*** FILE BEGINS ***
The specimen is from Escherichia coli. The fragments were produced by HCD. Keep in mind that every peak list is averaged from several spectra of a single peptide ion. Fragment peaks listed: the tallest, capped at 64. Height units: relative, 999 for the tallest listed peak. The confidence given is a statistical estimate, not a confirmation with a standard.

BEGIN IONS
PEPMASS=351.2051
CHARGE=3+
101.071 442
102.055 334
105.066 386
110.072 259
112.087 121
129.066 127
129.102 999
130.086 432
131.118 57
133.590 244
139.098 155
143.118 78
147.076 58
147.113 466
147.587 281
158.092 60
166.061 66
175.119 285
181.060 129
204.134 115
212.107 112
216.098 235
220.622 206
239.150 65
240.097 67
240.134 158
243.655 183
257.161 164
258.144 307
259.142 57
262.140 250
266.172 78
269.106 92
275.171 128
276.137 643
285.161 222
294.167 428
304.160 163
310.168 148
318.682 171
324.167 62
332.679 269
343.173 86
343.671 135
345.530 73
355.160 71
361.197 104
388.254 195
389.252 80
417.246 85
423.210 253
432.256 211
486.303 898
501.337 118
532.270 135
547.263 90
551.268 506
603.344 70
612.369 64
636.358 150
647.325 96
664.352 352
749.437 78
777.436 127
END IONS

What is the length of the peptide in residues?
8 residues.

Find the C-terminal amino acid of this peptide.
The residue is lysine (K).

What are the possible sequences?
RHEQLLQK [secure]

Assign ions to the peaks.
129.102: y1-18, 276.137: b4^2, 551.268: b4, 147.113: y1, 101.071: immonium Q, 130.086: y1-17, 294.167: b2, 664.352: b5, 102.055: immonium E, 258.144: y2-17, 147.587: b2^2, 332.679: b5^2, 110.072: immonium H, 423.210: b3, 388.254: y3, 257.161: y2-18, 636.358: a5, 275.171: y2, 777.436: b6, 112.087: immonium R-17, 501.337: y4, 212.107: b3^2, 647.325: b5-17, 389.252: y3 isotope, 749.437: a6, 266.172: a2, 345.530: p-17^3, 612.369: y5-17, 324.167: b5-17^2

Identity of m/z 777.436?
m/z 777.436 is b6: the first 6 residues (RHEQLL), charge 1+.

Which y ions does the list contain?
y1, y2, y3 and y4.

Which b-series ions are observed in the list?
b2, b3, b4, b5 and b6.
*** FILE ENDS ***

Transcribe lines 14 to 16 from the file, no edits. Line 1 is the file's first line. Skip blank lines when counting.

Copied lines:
133.590 244
139.098 155
143.118 78